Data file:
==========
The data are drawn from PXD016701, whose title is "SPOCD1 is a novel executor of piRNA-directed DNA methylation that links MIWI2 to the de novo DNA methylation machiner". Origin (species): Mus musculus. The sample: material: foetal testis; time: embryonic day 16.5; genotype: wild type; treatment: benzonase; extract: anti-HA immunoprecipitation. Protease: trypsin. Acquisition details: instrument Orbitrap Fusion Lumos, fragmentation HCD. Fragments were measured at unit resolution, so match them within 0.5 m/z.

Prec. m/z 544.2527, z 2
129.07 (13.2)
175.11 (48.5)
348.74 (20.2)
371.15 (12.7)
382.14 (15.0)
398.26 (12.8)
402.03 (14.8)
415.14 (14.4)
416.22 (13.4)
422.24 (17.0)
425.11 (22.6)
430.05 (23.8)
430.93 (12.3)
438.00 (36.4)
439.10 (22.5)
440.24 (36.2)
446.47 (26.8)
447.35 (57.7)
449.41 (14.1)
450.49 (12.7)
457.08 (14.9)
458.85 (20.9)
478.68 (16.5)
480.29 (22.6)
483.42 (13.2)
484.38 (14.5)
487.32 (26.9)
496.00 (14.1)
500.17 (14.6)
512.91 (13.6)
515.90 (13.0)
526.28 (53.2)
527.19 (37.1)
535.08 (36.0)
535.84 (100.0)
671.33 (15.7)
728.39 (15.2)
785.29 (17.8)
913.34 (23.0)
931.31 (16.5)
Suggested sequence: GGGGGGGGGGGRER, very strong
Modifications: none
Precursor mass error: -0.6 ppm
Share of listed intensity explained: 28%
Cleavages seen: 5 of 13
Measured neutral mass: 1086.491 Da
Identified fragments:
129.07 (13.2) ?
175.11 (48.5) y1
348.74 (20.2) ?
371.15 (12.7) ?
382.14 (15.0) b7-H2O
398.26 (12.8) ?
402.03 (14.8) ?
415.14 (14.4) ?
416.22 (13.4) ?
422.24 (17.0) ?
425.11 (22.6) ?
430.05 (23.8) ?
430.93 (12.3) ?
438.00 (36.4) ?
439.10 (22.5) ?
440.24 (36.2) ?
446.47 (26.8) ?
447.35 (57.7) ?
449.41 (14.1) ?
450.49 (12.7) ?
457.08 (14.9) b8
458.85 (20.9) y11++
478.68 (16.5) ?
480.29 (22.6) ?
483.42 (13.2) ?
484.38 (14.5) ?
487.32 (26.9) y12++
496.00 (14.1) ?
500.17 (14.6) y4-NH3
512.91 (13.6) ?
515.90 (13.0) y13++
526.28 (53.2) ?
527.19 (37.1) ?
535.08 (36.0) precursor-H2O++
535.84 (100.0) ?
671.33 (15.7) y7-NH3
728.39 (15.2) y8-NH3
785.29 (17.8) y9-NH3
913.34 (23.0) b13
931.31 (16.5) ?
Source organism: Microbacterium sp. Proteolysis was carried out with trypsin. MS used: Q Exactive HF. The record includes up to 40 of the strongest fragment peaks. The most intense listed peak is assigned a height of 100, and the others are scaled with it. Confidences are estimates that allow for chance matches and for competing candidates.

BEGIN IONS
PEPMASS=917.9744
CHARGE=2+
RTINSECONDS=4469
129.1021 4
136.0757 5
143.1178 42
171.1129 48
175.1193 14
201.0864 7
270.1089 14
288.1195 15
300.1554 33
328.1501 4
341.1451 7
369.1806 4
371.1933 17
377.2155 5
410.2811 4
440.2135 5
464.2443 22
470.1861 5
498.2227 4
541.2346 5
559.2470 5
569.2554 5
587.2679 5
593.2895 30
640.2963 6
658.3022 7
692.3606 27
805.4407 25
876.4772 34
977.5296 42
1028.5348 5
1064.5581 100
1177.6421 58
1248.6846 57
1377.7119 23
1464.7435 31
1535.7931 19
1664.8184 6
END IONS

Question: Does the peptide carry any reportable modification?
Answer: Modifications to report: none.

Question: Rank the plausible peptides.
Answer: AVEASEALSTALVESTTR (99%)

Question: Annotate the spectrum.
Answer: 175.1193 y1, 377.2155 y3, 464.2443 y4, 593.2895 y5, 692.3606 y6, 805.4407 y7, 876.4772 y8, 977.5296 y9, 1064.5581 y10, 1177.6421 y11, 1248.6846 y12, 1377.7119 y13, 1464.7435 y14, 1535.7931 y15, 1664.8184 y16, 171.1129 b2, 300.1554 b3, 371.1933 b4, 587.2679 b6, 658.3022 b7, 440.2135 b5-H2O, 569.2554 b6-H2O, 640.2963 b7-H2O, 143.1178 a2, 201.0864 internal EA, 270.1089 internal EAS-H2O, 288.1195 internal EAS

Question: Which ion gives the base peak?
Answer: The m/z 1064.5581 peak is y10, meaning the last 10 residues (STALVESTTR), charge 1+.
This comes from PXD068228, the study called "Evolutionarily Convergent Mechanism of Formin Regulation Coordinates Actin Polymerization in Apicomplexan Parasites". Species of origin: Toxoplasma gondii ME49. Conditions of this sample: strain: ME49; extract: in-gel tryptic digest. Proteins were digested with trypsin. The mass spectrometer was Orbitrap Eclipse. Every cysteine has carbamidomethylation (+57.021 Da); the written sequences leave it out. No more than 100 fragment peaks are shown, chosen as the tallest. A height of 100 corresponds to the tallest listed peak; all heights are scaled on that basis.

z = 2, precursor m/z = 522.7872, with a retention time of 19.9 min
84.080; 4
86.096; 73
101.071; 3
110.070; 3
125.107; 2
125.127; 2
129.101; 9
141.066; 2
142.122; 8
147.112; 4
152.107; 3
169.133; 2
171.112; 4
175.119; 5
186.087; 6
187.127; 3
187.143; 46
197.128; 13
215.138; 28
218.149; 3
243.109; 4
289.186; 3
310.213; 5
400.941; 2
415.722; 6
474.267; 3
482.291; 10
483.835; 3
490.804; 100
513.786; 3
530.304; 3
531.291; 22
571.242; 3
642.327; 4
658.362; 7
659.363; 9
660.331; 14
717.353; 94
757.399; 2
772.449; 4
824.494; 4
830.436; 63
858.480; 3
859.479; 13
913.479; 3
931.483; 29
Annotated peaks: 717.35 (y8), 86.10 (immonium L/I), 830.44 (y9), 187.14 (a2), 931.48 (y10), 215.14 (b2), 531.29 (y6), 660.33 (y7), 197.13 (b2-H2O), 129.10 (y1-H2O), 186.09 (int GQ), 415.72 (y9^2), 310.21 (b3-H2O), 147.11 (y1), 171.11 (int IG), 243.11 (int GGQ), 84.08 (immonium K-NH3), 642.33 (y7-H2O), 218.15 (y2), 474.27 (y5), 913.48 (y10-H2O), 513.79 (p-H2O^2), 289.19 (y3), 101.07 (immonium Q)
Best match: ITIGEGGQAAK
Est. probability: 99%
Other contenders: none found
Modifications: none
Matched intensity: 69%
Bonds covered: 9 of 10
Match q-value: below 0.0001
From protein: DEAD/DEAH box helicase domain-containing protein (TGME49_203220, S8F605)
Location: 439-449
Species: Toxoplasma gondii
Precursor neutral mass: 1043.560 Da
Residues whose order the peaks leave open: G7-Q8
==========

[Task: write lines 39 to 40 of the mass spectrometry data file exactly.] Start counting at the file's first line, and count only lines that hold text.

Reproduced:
728.39 (15.2)
785.29 (17.8)